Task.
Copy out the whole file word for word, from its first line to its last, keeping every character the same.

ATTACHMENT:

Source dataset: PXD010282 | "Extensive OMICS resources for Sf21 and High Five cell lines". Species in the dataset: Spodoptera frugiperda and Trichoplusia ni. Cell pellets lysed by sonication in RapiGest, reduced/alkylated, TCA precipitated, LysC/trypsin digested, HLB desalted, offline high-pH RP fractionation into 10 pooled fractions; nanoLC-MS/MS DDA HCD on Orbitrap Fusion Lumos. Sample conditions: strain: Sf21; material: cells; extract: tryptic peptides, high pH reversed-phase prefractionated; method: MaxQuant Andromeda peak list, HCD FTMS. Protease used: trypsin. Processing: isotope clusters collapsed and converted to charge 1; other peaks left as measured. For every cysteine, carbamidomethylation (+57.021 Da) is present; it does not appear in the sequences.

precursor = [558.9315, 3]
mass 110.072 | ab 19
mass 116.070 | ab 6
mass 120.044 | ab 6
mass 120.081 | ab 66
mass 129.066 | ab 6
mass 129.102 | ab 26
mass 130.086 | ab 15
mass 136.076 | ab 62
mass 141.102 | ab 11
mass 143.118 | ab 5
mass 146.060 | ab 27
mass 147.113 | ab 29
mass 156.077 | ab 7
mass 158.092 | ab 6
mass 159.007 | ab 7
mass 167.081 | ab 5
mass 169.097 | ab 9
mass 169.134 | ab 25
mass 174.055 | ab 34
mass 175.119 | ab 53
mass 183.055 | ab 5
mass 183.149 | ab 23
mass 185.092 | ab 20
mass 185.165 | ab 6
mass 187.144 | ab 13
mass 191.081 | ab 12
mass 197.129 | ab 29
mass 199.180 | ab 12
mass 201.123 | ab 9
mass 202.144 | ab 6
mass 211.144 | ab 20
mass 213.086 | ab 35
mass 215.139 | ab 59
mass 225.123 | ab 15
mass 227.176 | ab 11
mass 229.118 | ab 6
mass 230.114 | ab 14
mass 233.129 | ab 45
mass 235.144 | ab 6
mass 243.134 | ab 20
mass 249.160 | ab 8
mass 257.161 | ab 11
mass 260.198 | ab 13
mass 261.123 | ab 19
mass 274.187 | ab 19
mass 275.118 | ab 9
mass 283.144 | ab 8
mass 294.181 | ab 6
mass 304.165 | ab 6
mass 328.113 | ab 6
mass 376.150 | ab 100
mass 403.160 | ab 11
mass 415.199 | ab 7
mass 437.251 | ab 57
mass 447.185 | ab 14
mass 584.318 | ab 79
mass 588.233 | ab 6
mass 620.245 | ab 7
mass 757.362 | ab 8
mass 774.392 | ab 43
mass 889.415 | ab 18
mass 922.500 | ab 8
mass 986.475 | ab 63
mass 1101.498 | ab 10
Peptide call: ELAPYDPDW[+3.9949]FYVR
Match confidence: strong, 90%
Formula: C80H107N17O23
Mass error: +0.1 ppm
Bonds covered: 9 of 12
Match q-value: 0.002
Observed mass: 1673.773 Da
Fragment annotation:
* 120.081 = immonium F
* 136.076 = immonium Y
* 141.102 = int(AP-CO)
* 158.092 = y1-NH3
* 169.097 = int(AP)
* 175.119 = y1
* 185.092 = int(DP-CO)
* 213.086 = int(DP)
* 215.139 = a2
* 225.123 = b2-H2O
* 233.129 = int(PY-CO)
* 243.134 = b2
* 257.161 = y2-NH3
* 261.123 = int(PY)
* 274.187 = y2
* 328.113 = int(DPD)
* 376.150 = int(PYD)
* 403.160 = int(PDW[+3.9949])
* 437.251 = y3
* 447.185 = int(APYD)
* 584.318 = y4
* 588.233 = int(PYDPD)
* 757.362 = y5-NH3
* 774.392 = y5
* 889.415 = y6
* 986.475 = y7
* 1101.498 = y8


Source dataset: PXD010282 | "Extensive OMICS resources for Sf21 and High Five cell lines". Species in the dataset: Spodoptera frugiperda and Trichoplusia ni. Cell pellets lysed by sonication in RapiGest, reduced/alkylated, TCA precipitated, LysC/trypsin digested, HLB desalted, offline high-pH RP fractionation into 10 pooled fractions; nanoLC-MS/MS DDA HCD on Orbitrap Fusion Lumos. Sample conditions: strain: Sf21; material: cells; extract: tryptic peptides, high pH reversed-phase prefractionated; method: MaxQuant Andromeda peak list, HCD FTMS. Protease used: trypsin. Processing: isotope clusters collapsed and converted to charge 1; other peaks left as measured. For every cysteine, carbamidomethylation (+57.021 Da) is present; it does not appear in the sequences.

precursor = [558.9315, 3]
mass 110.072 | ab 19
mass 116.070 | ab 6
mass 120.044 | ab 6
mass 120.081 | ab 66
mass 129.066 | ab 6
mass 129.102 | ab 26
mass 130.086 | ab 15
mass 136.076 | ab 62
mass 141.102 | ab 11
mass 143.118 | ab 5
mass 146.060 | ab 27
mass 147.113 | ab 29
mass 156.077 | ab 7
mass 158.092 | ab 6
mass 159.007 | ab 7
mass 167.081 | ab 5
mass 169.097 | ab 9
mass 169.134 | ab 25
mass 174.055 | ab 34
mass 175.119 | ab 53
mass 183.055 | ab 5
mass 183.149 | ab 23
mass 185.092 | ab 20
mass 185.165 | ab 6
mass 187.144 | ab 13
mass 191.081 | ab 12
mass 197.129 | ab 29
mass 199.180 | ab 12
mass 201.123 | ab 9
mass 202.144 | ab 6
mass 211.144 | ab 20
mass 213.086 | ab 35
mass 215.139 | ab 59
mass 225.123 | ab 15
mass 227.176 | ab 11
mass 229.118 | ab 6
mass 230.114 | ab 14
mass 233.129 | ab 45
mass 235.144 | ab 6
mass 243.134 | ab 20
mass 249.160 | ab 8
mass 257.161 | ab 11
mass 260.198 | ab 13
mass 261.123 | ab 19
mass 274.187 | ab 19
mass 275.118 | ab 9
mass 283.144 | ab 8
mass 294.181 | ab 6
mass 304.165 | ab 6
mass 328.113 | ab 6
mass 376.150 | ab 100
mass 403.160 | ab 11
mass 415.199 | ab 7
mass 437.251 | ab 57
mass 447.185 | ab 14
mass 584.318 | ab 79
mass 588.233 | ab 6
mass 620.245 | ab 7
mass 757.362 | ab 8
mass 774.392 | ab 43
mass 889.415 | ab 18
mass 922.500 | ab 8
mass 986.475 | ab 63
mass 1101.498 | ab 10
Peptide call: ELAPYDPDW[+3.9949]FYVR
Match confidence: strong, 90%
Formula: C80H107N17O23
Mass error: +0.1 ppm
Bonds covered: 9 of 12
Match q-value: 0.002
Observed mass: 1673.773 Da
Fragment annotation:
* 120.081 = immonium F
* 136.076 = immonium Y
* 141.102 = int(AP-CO)
* 158.092 = y1-NH3
* 169.097 = int(AP)
* 175.119 = y1
* 185.092 = int(DP-CO)
* 213.086 = int(DP)
* 215.139 = a2
* 225.123 = b2-H2O
* 233.129 = int(PY-CO)
* 243.134 = b2
* 257.161 = y2-NH3
* 261.123 = int(PY)
* 274.187 = y2
* 328.113 = int(DPD)
* 376.150 = int(PYD)
* 403.160 = int(PDW[+3.9949])
* 437.251 = y3
* 447.185 = int(APYD)
* 584.318 = y4
* 588.233 = int(PYDPD)
* 757.362 = y5-NH3
* 774.392 = y5
* 889.415 = y6
* 986.475 = y7
* 1101.498 = y8